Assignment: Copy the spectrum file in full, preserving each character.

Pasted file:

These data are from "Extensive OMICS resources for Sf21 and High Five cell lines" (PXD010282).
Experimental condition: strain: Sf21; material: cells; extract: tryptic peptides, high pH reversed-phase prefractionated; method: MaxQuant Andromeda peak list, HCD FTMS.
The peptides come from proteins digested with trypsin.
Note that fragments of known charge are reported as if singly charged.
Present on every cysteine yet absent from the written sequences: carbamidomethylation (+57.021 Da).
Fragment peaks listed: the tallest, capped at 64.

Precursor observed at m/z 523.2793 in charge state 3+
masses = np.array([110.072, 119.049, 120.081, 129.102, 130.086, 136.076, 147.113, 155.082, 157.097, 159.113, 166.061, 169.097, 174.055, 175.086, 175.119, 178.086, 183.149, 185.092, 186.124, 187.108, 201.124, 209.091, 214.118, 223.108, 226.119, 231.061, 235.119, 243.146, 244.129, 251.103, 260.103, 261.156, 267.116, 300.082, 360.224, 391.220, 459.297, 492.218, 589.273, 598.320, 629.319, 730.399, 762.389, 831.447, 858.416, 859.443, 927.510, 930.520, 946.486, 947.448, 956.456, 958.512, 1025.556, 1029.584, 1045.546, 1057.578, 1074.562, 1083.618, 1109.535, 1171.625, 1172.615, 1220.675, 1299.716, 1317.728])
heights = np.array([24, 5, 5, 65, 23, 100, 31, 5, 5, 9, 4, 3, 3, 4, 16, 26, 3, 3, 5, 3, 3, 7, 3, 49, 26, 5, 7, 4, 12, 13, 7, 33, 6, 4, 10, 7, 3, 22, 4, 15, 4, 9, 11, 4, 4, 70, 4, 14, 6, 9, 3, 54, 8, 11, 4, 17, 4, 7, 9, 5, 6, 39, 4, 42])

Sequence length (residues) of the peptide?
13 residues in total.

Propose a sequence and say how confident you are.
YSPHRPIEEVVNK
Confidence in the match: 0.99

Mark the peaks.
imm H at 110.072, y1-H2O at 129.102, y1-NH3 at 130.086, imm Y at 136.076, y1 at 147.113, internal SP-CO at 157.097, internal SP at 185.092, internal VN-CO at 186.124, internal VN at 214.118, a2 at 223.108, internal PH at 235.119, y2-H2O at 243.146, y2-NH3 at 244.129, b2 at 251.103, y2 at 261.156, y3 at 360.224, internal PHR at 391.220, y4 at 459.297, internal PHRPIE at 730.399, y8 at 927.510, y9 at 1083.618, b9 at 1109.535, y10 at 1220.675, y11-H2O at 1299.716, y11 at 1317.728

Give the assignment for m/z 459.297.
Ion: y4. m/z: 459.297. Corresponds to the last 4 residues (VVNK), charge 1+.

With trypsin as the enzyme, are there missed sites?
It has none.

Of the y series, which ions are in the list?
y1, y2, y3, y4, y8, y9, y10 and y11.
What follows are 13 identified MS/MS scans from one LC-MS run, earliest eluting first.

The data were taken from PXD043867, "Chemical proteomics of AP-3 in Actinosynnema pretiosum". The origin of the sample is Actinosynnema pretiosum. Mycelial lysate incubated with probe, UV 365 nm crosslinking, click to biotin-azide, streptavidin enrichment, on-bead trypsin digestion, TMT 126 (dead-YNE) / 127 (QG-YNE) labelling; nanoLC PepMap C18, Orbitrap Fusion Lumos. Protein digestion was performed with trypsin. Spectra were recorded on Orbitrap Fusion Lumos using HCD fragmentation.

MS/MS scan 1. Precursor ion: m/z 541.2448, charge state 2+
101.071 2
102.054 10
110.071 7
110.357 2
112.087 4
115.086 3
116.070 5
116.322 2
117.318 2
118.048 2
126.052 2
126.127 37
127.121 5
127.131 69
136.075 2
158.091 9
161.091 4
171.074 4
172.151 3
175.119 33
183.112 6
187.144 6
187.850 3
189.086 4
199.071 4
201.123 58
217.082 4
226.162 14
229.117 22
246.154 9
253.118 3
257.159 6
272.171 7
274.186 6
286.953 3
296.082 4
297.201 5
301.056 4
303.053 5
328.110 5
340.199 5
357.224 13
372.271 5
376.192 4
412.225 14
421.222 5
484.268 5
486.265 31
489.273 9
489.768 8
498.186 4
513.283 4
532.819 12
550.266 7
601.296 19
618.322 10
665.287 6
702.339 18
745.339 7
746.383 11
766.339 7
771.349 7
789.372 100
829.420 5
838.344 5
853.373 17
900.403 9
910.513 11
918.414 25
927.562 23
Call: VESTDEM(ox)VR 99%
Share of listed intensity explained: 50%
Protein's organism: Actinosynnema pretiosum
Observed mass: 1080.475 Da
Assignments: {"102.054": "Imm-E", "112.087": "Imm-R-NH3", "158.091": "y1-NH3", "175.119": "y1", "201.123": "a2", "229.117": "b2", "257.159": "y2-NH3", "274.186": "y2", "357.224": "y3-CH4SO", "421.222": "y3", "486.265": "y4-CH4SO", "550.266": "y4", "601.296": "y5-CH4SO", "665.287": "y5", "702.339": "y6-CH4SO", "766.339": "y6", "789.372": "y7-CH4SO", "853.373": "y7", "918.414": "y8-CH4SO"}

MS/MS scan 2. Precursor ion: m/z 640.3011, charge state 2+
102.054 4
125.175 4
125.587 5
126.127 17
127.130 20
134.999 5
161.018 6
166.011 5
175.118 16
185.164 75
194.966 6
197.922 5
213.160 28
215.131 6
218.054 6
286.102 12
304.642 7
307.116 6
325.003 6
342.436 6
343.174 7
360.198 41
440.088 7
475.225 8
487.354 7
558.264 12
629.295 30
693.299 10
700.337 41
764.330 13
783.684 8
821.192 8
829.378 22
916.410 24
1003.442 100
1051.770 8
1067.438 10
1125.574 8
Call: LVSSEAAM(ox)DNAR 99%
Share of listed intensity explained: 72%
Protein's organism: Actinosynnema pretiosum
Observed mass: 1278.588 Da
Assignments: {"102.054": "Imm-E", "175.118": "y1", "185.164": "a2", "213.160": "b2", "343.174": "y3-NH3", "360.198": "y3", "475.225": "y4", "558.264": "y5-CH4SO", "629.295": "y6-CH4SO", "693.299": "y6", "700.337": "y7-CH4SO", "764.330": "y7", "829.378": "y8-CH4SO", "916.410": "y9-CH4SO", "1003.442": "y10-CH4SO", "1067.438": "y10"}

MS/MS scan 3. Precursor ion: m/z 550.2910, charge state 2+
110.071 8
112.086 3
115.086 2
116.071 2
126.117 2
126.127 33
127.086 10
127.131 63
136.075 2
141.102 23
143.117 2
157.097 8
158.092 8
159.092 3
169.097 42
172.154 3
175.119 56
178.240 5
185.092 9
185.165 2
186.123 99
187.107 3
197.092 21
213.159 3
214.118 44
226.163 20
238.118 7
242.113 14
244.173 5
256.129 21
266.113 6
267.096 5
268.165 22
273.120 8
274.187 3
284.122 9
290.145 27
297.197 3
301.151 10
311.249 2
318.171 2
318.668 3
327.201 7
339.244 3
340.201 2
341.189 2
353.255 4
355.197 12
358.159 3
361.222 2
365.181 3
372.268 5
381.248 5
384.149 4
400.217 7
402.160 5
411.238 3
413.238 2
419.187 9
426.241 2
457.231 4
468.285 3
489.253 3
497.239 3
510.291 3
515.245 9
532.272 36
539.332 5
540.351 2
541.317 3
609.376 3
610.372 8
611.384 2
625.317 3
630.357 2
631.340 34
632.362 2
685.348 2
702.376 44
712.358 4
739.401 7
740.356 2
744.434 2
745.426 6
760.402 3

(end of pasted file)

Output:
These data are from "Extensive OMICS resources for Sf21 and High Five cell lines" (PXD010282).
Experimental condition: strain: Sf21; material: cells; extract: tryptic peptides, high pH reversed-phase prefractionated; method: MaxQuant Andromeda peak list, HCD FTMS.
The peptides come from proteins digested with trypsin.
Note that fragments of known charge are reported as if singly charged.
Present on every cysteine yet absent from the written sequences: carbamidomethylation (+57.021 Da).
Fragment peaks listed: the tallest, capped at 64.

Precursor observed at m/z 523.2793 in charge state 3+
masses = np.array([110.072, 119.049, 120.081, 129.102, 130.086, 136.076, 147.113, 155.082, 157.097, 159.113, 166.061, 169.097, 174.055, 175.086, 175.119, 178.086, 183.149, 185.092, 186.124, 187.108, 201.124, 209.091, 214.118, 223.108, 226.119, 231.061, 235.119, 243.146, 244.129, 251.103, 260.103, 261.156, 267.116, 300.082, 360.224, 391.220, 459.297, 492.218, 589.273, 598.320, 629.319, 730.399, 762.389, 831.447, 858.416, 859.443, 927.510, 930.520, 946.486, 947.448, 956.456, 958.512, 1025.556, 1029.584, 1045.546, 1057.578, 1074.562, 1083.618, 1109.535, 1171.625, 1172.615, 1220.675, 1299.716, 1317.728])
heights = np.array([24, 5, 5, 65, 23, 100, 31, 5, 5, 9, 4, 3, 3, 4, 16, 26, 3, 3, 5, 3, 3, 7, 3, 49, 26, 5, 7, 4, 12, 13, 7, 33, 6, 4, 10, 7, 3, 22, 4, 15, 4, 9, 11, 4, 4, 70, 4, 14, 6, 9, 3, 54, 8, 11, 4, 17, 4, 7, 9, 5, 6, 39, 4, 42])

Sequence length (residues) of the peptide?
13 residues in total.

Propose a sequence and say how confident you are.
YSPHRPIEEVVNK
Confidence in the match: 0.99

Mark the peaks.
imm H at 110.072, y1-H2O at 129.102, y1-NH3 at 130.086, imm Y at 136.076, y1 at 147.113, internal SP-CO at 157.097, internal SP at 185.092, internal VN-CO at 186.124, internal VN at 214.118, a2 at 223.108, internal PH at 235.119, y2-H2O at 243.146, y2-NH3 at 244.129, b2 at 251.103, y2 at 261.156, y3 at 360.224, internal PHR at 391.220, y4 at 459.297, internal PHRPIE at 730.399, y8 at 927.510, y9 at 1083.618, b9 at 1109.535, y10 at 1220.675, y11-H2O at 1299.716, y11 at 1317.728

Give the assignment for m/z 459.297.
Ion: y4. m/z: 459.297. Corresponds to the last 4 residues (VVNK), charge 1+.

With trypsin as the enzyme, are there missed sites?
It has none.

Of the y series, which ions are in the list?
y1, y2, y3, y4, y8, y9, y10 and y11.
What follows are 13 identified MS/MS scans from one LC-MS run, earliest eluting first.

The data were taken from PXD043867, "Chemical proteomics of AP-3 in Actinosynnema pretiosum". The origin of the sample is Actinosynnema pretiosum. Mycelial lysate incubated with probe, UV 365 nm crosslinking, click to biotin-azide, streptavidin enrichment, on-bead trypsin digestion, TMT 126 (dead-YNE) / 127 (QG-YNE) labelling; nanoLC PepMap C18, Orbitrap Fusion Lumos. Protein digestion was performed with trypsin. Spectra were recorded on Orbitrap Fusion Lumos using HCD fragmentation.

MS/MS scan 1. Precursor ion: m/z 541.2448, charge state 2+
101.071 2
102.054 10
110.071 7
110.357 2
112.087 4
115.086 3
116.070 5
116.322 2
117.318 2
118.048 2
126.052 2
126.127 37
127.121 5
127.131 69
136.075 2
158.091 9
161.091 4
171.074 4
172.151 3
175.119 33
183.112 6
187.144 6
187.850 3
189.086 4
199.071 4
201.123 58
217.082 4
226.162 14
229.117 22
246.154 9
253.118 3
257.159 6
272.171 7
274.186 6
286.953 3
296.082 4
297.201 5
301.056 4
303.053 5
328.110 5
340.199 5
357.224 13
372.271 5
376.192 4
412.225 14
421.222 5
484.268 5
486.265 31
489.273 9
489.768 8
498.186 4
513.283 4
532.819 12
550.266 7
601.296 19
618.322 10
665.287 6
702.339 18
745.339 7
746.383 11
766.339 7
771.349 7
789.372 100
829.420 5
838.344 5
853.373 17
900.403 9
910.513 11
918.414 25
927.562 23
Call: VESTDEM(ox)VR 99%
Share of listed intensity explained: 50%
Protein's organism: Actinosynnema pretiosum
Observed mass: 1080.475 Da
Assignments: {"102.054": "Imm-E", "112.087": "Imm-R-NH3", "158.091": "y1-NH3", "175.119": "y1", "201.123": "a2", "229.117": "b2", "257.159": "y2-NH3", "274.186": "y2", "357.224": "y3-CH4SO", "421.222": "y3", "486.265": "y4-CH4SO", "550.266": "y4", "601.296": "y5-CH4SO", "665.287": "y5", "702.339": "y6-CH4SO", "766.339": "y6", "789.372": "y7-CH4SO", "853.373": "y7", "918.414": "y8-CH4SO"}

MS/MS scan 2. Precursor ion: m/z 640.3011, charge state 2+
102.054 4
125.175 4
125.587 5
126.127 17
127.130 20
134.999 5
161.018 6
166.011 5
175.118 16
185.164 75
194.966 6
197.922 5
213.160 28
215.131 6
218.054 6
286.102 12
304.642 7
307.116 6
325.003 6
342.436 6
343.174 7
360.198 41
440.088 7
475.225 8
487.354 7
558.264 12
629.295 30
693.299 10
700.337 41
764.330 13
783.684 8
821.192 8
829.378 22
916.410 24
1003.442 100
1051.770 8
1067.438 10
1125.574 8
Call: LVSSEAAM(ox)DNAR 99%
Share of listed intensity explained: 72%
Protein's organism: Actinosynnema pretiosum
Observed mass: 1278.588 Da
Assignments: {"102.054": "Imm-E", "175.118": "y1", "185.164": "a2", "213.160": "b2", "343.174": "y3-NH3", "360.198": "y3", "475.225": "y4", "558.264": "y5-CH4SO", "629.295": "y6-CH4SO", "693.299": "y6", "700.337": "y7-CH4SO", "764.330": "y7", "829.378": "y8-CH4SO", "916.410": "y9-CH4SO", "1003.442": "y10-CH4SO", "1067.438": "y10"}

MS/MS scan 3. Precursor ion: m/z 550.2910, charge state 2+
110.071 8
112.086 3
115.086 2
116.071 2
126.117 2
126.127 33
127.086 10
127.131 63
136.075 2
141.102 23
143.117 2
157.097 8
158.092 8
159.092 3
169.097 42
172.154 3
175.119 56
178.240 5
185.092 9
185.165 2
186.123 99
187.107 3
197.092 21
213.159 3
214.118 44
226.163 20
238.118 7
242.113 14
244.173 5
256.129 21
266.113 6
267.096 5
268.165 22
273.120 8
274.187 3
284.122 9
290.145 27
297.197 3
301.151 10
311.249 2
318.171 2
318.668 3
327.201 7
339.244 3
340.201 2
341.189 2
353.255 4
355.197 12
358.159 3
361.222 2
365.181 3
372.268 5
381.248 5
384.149 4
400.217 7
402.160 5
411.238 3
413.238 2
419.187 9
426.241 2
457.231 4
468.285 3
489.253 3
497.239 3
510.291 3
515.245 9
532.272 36
539.332 5
540.351 2
541.317 3
609.376 3
610.372 8
611.384 2
625.317 3
630.357 2
631.340 34
632.362 2
685.348 2
702.376 44
712.358 4
739.401 7
740.356 2
744.434 2
745.426 6
760.402 3